This may be an extreme decision to some, but in the end, this is a health care establishment and should, therefore, set an example of health and wellness. This would apply to those representing the establishment, too (i.e. employees).

~♥Little Miss - posted on 12/23/2010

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Sara, the healthcare could definately NOT cover smoking issues and have that be out of cost to the employee...as far as 3rd hand smoke causing asthma attacks...they need to ban all kinds of perfume, lotions, deoderant, hairspray, and even make sure employees use allergen free laundry soap and fabric softner for that matter! Also, really make sure they don't hire anyone with pets!!! They might have hair on there clothes that could trigger a patients reaction...hell..my niece is highly allergic to cats. I had 2 cats at the time, and didn't realize I had any fur on me....her eyes started watering, she started sneezing,....and breathing got very difficult. Good thing she had a benadryl!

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~♥Little Miss - posted on 12/26/2010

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Lol Barb, I am glad to have made your day!

Mary, their loss! Hopefully your voice is/was heard wherever you worked.

Becky - posted on 12/26/2010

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They're not really dictating what you can do in your personal life though, because they're not telling current employees who smoke that they have to quit or lose their jobs. They're just setting criteria for who they hire. If a church refused to hire an athiest as a minister, no one would say they're trying to dictate what their employees believe, would they?

Rebecca - posted on 12/26/2010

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I agree with it. We can't wear perfume in hospital's so why should people who work there be allowed to smoke in their car on their way to work and go in smelling like smoke. Second hand smoke kills as well so i think this hospital is doing something great and i hope more hospital's follow this policy

Mary - posted on 12/25/2010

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Dana - I have no doubt that the hospital is legally entitled to enact this policy. I have complete faith that they researched this extensively before doing it. Does it fall under the current legal definition of discrimination? No.

As I said in my first post, what bothers me is the idea of an employer dictating what behaviors are acceptable when you are NOT at work. For me, it's not so much about what that behavior is....if you do your job well, what you do on your time off (as long as it's legal) should not be subject to regulation and scrutiny. I find it a disturbing practice that could escalate in scope.

Marina...lol...I would NEVER consider a job in nursing management! I've actually taken a small hiatus from nursing, and have been a sahm since the end of September. I will probably return to nursing (part-time) later in the spring. Unless, of course, something in my personal life makes me ineligible for hire, like...hmmmm....owning a pit bull, or using a scented soap, or perhaps my addiction CoM ;P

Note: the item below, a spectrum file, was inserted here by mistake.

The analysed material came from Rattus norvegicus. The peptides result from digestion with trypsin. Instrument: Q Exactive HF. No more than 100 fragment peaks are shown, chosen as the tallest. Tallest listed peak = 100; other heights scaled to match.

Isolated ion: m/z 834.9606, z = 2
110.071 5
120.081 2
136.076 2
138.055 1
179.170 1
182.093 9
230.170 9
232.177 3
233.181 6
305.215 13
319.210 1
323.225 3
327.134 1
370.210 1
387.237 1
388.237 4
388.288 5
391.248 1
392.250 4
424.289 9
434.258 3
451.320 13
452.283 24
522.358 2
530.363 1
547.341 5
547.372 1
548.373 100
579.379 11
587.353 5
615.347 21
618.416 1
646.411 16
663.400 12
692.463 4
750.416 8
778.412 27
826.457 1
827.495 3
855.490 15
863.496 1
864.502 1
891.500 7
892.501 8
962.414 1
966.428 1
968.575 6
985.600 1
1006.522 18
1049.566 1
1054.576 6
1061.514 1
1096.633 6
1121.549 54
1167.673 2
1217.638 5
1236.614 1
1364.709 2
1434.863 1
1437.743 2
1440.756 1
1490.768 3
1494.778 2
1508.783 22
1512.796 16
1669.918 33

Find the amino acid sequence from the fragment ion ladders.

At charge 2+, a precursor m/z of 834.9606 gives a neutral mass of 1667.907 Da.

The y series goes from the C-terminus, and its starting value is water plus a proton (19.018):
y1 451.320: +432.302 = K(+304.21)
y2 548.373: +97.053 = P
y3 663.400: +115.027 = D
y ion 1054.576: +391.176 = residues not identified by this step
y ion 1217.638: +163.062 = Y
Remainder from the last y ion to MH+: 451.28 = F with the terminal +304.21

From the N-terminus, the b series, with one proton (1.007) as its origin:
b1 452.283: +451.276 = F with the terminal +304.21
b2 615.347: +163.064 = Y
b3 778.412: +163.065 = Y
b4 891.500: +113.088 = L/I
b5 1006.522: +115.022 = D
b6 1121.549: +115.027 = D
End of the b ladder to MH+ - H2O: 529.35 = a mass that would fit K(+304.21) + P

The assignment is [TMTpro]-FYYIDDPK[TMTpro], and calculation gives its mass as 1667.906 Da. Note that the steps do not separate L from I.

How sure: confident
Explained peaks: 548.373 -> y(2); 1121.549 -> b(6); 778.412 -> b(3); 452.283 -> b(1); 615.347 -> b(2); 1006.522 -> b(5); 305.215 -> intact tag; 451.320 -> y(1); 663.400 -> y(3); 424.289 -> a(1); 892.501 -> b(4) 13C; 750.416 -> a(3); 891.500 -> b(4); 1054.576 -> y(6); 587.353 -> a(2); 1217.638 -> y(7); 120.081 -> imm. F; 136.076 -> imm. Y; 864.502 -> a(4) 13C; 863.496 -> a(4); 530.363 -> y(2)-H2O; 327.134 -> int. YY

Dana - posted on 12/25/2010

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Kaleigh, I'm one of those that don't see anything wrong with private hospitals making such a rule but, I don't think smoking makes someone a horrible person. I myself smoked for 17 yrs but, smoking is horrible for a person and the more ways we can get rid of it entirely I think is good.

Veronica - posted on 12/25/2010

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Thats why I just work for myself, then i dont have to be tested, scrutinized and judged on who i am, or what I do.

But to answer this post, i think it is a violation of privacy, and discrimination. I think its bullsh*t - they should screen for alchohol and prescription drug users too - its rediculous. Thats all i have to say about this.

[deleted account]

This may seem odd coming from a smoker (yes I know God help me I'm horrible) but I agree that they should be allowed to refuse applicants based on smoking as well as test to make sure they're not lying. Even though it is legal to smoke as an employer you wouldn't want any other kind of addict working for you especially in any kind of healthcare facility. Nicotine addiction is still an addiction and you wouldn't want an employee running outside to use narcotics/prescription drugs or alcohol on your property while they're on the clock either. Second hand-smoke in theory will do more health damage to non-smokers than if someone were drinking around non-drinkers. I don't think it is discrimination to ask a healthcare employee to model a healthy lifestyle at home as well as at work. I also wouldn't want convicted criminals employed as police. You choose your vices and you choose your career, I for one do not expect an employer to accomodate me for my addiction if the job is worth it I will quit smoking. If not I will look for a career that better suits my lifestyle eg: as a mother I personally wouldn't work at an abortion clinic it just doesn't suit me, my views, or lifestyle and if the pre-requisite for that job was that I couldn't have kids I wouldn't be offended by that since working there would be hypocritical of me. The pendulum does swing both ways and there are a lot of valid points on the other side of the argument I just personally would have to side with the employer on this matter.

JuLeah - posted on 12/25/2010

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I don't want my daughter's bus driver drinking while on the job, snorting coke, or smoking - even if it is on his/her clothes it gets into her system. I don't want her teacher to be a smoker, her doctor, or the woman we sit next to at the movies. I am all for this - smoking has no up side, it is nasty, gross, and endangers lives.

Barb - posted on 12/25/2010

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Marina You have absolutely just made my day!!! Thank you so very much!! Happiest of Holidays to you!! Mwauh!

~♥Little Miss - posted on 12/25/2010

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Mary, I hope you are some sort of representative, superviser, or leader of any sort at your job. You know how to say just the right things.